American tech companies are under pressure from the U.S. government to do more against terrorist recruitment on social media, and company representatives are trying to get creative in how to approach the problem. Google Ideas’ Jared Cohen recently appeared at a Chatham House panel in London and suggested forcing the Islamic State from major platforms like Twitter and corralling them into the less convenient and well trafficked Tor relay network, which promises to provide users with anonymity. At the World Economic Forum in Davos, Switzerland, Facebook’s Sheryl Sandberg countered that social media companies providing a platform for extremist groups’ speech can also facilitate public criticism of that extremism, citing the example Germans recently swarming a neo-Nazi groups’ Facebook page in “a ‘like’ attack.”
Some of the top tech buyers from the U.S. Special Operations Command outlined their technology wish lists on Wednesday. Air Force special operations chief Lt. Gen. Bradley Heithold reiterated his desire for laser-equipped AC-130’s that can launch drones, while the Naval Special Warfare Command’s Rear Adm. Brian Losey said smaller drones with greater endurance and heavier payloads were in his sights. Drones were also a big item for Army special operators, with Army Maj. Gen. Clayton Hutmacher looking for quiet and long-flying drones that can be recovered by a net, obviating the need for a runway.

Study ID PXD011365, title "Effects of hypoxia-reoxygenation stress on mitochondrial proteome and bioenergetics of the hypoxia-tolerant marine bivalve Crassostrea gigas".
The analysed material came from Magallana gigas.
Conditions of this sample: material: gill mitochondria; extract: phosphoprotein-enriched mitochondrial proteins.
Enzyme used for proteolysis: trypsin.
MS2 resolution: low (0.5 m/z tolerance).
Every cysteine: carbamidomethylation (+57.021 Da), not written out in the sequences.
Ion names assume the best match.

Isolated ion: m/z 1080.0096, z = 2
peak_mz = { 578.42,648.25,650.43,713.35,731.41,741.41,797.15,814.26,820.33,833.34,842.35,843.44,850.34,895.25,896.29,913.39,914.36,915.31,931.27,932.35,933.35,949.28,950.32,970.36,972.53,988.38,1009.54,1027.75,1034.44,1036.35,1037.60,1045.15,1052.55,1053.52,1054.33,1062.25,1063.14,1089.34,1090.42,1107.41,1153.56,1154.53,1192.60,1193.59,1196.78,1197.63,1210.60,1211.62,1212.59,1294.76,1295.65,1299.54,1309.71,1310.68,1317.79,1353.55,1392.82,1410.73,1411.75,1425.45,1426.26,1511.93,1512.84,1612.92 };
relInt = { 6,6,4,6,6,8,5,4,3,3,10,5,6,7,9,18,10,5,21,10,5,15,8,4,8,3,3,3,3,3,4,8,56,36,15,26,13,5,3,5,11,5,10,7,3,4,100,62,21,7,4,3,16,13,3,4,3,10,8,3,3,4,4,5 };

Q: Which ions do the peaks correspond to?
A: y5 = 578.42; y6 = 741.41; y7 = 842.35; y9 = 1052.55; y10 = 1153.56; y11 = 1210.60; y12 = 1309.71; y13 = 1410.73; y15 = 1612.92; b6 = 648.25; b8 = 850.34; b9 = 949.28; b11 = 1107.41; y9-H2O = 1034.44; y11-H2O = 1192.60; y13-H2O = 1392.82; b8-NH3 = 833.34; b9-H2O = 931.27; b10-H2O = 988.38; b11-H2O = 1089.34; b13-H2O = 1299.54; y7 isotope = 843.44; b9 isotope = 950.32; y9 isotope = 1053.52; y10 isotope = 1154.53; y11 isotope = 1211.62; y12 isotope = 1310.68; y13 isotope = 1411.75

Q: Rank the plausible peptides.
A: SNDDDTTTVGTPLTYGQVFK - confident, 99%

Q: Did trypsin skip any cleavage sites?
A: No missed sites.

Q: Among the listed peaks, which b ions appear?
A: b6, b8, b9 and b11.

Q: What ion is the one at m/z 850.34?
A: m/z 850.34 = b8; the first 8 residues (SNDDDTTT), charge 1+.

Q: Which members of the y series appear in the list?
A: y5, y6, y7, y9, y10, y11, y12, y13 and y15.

In the National Defense Authorization Act of 2015, Congress tasked the Center for Strategic and International Studies with running an assessment of President Barack Obama’s “rebalance” to the Asia-Pacific region. And now that study, Asia-Pacific Rebalance 2025: Capabilities, Presence, and Partnerships, is out. A brief writeup says that the researchers are “concerned that the administration’s rebalance effort may be insufficient” to secure American interests. “Chinese and North Korean actions are routinely challenging the credibility of U.S. security commitments, and at the current rate of U.S. capability development, the balance of military power in the region is shifting against the United States.”
The American Enterprise Institute and the Institute for the Study of War are launching a joint report on American strategy to fight the Islamic State. The first section in the two-part series breaks down American strategic objectives in the war against both the Islamic State and al-Qaeda and the threats the groups pose. A second section breaks down U.S. interests in Iraq and Syria as well as those of the regional players involved.